Santa Cruz County Chamber of Commerce on How Policy and Politics Collide During a Pandemic

Soquel, CA…We are close to moving out of the orange tier and into the yellow tier according to the latest trends from the Santa Cruz County Public Health Officer’s weekly report. You can view the graphic in this eNews.  As more and more people get vaccinated, we are hopeful that a brighter summer is near.  Outdoor and indoor facilities such as Oracle Park, the Chase Center, and closer to home, the Boardwalk and Roaring Camp may be returning to some sort of normal after opening earlier this month. The latest news coming out of the Governor’s office notes that June 15th will be the re-opening target date for California. That will allow for more freedom of movement, yet the recommended continuation of wearing a mask and practicing social distancing will be standard protocols indoors.  What does that translate into for the summer months?

As we know well, tourism is a major economic engine for our region. Last week, the Silicon Valley Business Journal (whose distribution reach includes Santa Cruz and Monterey Counties) reported the bleak economic comparison between 2019 to 2020. Every spring we gear up for tourists.  As Rosie Downey reported in the SV Business Journal’s April 9th edition: “The familiar yearly cycle was interrupted in 2020 when Covid-19 crashed spring break and canceled an entire summer — an abrupt end to a decade of growth for Santa Cruz County tourism. The $1.1 billion attributed to visitor spending in 2019 was cut by as much as 50% in 2020, according to information provided by Visit Santa Cruz County. No segment of the area’s biggest industry was spared. The financial impact rippled throughout the Monterey Bay region, hammering world-renowned educational institutions, landmark hotels, and smaller family-owned adventure sports businesses alike.”

You can read her article here:

In the Chamber’s Monday Report, we included the March employment numbers

California’s unemployment rate decreased 0.2 percent points to 8.3 percent in March as the state’s employers gained 119,600 jobs, according to data released today by the California Employment Development Department (EDD) from two surveys. This comes after February’s upwards-revised (+15,100 jobs) month-over gain of 156,100 jobs, which alone was more than the 155,400 jobs lost in December 2020 and January 2021 combined. California has now regained almost 44 percent of the 2,714,800 total nonfarm jobs lost in March and April 2020 due to the COVID-19 pandemic.

However, CalMatter’s Dan Walters has a different take on the unemployment report. “Gov. Gavin Newsom, not surprisingly, immediately trumpeted the job report as showing, ‘The steady progress that we need to bring California back.’ He faces a recall election later this year and the state of the economy, particularly employment, will be one of the major factors in determining his fate. However, the governor’s rosy interpretation of the March numbers was an exercise in cherry-picking. A deeper dive into the monthly data paints a cloudier picture.”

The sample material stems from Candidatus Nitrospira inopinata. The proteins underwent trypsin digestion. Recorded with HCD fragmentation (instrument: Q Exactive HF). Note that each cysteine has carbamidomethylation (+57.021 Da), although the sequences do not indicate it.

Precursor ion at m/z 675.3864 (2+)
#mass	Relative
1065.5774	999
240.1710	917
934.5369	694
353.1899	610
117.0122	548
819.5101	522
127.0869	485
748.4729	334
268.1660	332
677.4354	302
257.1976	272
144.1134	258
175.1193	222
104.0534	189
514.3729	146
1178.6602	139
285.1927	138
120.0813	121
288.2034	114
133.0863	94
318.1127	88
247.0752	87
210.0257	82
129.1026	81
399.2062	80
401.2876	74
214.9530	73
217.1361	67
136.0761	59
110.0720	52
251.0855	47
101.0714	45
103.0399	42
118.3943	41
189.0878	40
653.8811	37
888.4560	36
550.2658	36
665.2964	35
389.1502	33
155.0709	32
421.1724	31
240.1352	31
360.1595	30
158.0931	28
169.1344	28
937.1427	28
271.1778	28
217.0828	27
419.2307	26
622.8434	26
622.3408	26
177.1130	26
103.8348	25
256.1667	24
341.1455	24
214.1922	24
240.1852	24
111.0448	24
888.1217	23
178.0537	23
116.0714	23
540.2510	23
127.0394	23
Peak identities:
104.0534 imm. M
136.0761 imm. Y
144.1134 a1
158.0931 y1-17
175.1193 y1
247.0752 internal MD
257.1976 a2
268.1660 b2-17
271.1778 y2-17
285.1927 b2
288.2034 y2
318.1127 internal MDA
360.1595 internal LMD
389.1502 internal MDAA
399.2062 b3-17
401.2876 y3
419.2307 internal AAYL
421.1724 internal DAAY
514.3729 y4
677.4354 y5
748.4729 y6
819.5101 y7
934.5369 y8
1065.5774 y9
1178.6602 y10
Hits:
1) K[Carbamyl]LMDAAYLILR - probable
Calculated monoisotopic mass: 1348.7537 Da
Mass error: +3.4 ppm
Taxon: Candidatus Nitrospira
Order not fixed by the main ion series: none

Walters wrote: “For instance, Newsom said, California added 119,600 jobs in March, but that’s only the number of payroll jobs in 11 major industries. A more pertinent number is that total civilian employment, which includes the self-employed, increased by a much more modest 9,900.”  March’s unemployment rate, 8.3%, is a slight decline from February, but in the larger context, remains very high — the nation’s third-highest, in fact, behind Hawaii (9%) and New York (8.5%). Four states were tied for the lowest jobless rate, 2.9%.

Walters is a long-time State Capitol reporter and government critic.  He rarely misses an opportunity to offer his opinion regardless of who sits in the Governor’s office. His full article is here:

Now, this takes me to the legislative ritual by our state legislators who are exploring more ways to collect taxes from those who have high incomes to generate new resources for lower-income families and their special need constituents.  Some lawmakers in Sacramento are pushing for an ambitious wealth tax on the ultra-rich. However, moderate Democrats have chafed at the idea.  Assembly Bill 310, dubbed The California Tax on Extreme Wealth, would impose an annual 1% tax on net worth over $50 million, and a 1.5% tax on net worth over $1 billion. It would also require a constitutional amendment to increase the state’s current wealth tax cap. The bill is stalled in an Assembly policy committee for now.

A UC Berkeley study found the proposal would generate an estimated $22.3 billion a year. Moderate lawmakers warn California’s wealthiest already pay a significant share of the state’s income tax, and additional tax burdens could drive them out. Progressives, meanwhile, say a wealth tax is the best way to close California’s yawning economic equality gap. “We have seen that the rich get hideously richer, and that has not bated even during a global pandemic,” said Assemblymember Alex Lee of San Jose, the bill’s lead author.  “So, we’re really asking, who can pay their fair share?” Governor Gavin Newsom has previously indicated he would not support a wealth tax.  Income and wealth taxes are different. The former is a tax on an individual’s annual earnings; the latter is applied to the money and assets an individual owns.   You can read the full Capitol Radio report here:

As we anticipate the surge of tourists on our beach community, a recall election can be a distraction and an unnecessary sidebar story to recovery. When policy and politics collide to influence potential voting blocks in a statewide special recall election, this plays directly into the fundamentals of California’s economic recovery and locally, Santa Cruz County’s recovery as well. Don’t be fooled by misguided politics when our sole focus should be on getting our economy back.

Source = Santa Cruz County Chamber of Commerce